Here is yet another genre-transcending novel that’s something of a gothic mystery but really is neither gothic nor mystery: The Stranger House, by Reginald Hill. It helps, of course, that the protagonist this time is a mathematician — even better than being a Latin teacher, as the protagonist of The Lake of Dead Languages is. But Samantha Flood is not quite who she seems to be, and the story focuses on her search for her own identity, which ends up being deeply intertwingled with the search for self of another character, Miguel Ramos Elkington Madero. But Madero is not the antagonist; that role falls to the town of Illthwaite, where most of the action takes place.
As always happens in Hill’s novels, the reader learns a lot while being captivated and entertained. Looking to learn some new vocabulary? This novel doesn’t include quite as many words that require a dictionary as is usual in Hill’s works, but it still contains a few surprises — all used appropriately and not pretentiously, by the way. One Amazon reviewer cites recusancy, lucubration, scurfy, euphuistic, euhemeristically, and clart as unfamiliar words; I knew the first and fourth of these already, but I’m sure there were others in the book that I did not know, though it’s hard to keep a record of words while listening to an audiobook in the car. Also, quite a bit of the fascinating history of Catholicism in England and Spain works its way into the action, as does the appalling history of the British Child Migrants.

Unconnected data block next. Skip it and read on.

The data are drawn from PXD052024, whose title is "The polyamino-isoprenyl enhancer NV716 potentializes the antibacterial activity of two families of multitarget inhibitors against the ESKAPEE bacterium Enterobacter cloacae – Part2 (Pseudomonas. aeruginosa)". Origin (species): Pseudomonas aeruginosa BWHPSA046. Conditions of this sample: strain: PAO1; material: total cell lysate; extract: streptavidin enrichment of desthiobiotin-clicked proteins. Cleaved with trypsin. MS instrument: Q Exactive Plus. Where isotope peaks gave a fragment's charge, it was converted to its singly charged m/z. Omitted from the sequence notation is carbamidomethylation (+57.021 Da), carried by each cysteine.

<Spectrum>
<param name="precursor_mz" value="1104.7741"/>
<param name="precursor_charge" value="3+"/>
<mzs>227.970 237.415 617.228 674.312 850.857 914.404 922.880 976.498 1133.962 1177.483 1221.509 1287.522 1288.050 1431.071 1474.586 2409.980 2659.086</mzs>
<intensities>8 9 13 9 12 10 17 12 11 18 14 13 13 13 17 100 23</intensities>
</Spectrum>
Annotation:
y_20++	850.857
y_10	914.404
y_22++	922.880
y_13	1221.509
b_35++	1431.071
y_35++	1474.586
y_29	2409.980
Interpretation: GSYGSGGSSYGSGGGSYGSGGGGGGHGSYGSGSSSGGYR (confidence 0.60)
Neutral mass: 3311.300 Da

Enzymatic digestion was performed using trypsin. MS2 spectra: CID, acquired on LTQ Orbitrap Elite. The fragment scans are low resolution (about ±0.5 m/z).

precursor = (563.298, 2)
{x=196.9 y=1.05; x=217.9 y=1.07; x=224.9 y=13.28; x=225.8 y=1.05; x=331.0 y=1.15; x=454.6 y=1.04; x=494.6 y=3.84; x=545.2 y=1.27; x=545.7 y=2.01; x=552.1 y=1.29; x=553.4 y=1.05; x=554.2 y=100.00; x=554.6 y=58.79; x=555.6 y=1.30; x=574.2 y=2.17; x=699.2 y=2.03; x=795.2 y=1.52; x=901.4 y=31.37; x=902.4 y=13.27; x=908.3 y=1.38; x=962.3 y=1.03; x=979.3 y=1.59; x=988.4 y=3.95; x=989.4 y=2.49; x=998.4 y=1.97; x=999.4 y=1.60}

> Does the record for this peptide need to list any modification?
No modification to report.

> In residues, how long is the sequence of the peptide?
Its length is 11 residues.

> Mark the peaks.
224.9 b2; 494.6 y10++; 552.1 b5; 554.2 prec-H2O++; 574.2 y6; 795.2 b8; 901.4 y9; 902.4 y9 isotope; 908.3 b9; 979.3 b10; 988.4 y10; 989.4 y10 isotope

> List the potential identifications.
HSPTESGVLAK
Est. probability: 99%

Another Amazon reviewer has this to say:
Hill makes ample use of flashbacks and foreshadowing to drop hints and clues, but the dizzying swirl of events begins to make sense only at the end of this lengthy novel. For the patient and careful reader who loves a literary challenge, The Stranger House provides rich rewards. It is a dryly humorous, suspenseful, engrossing, and ambitious tale of lust, greed, religious persecution, and murder.
Yes, indeed. All of that is true. Read it!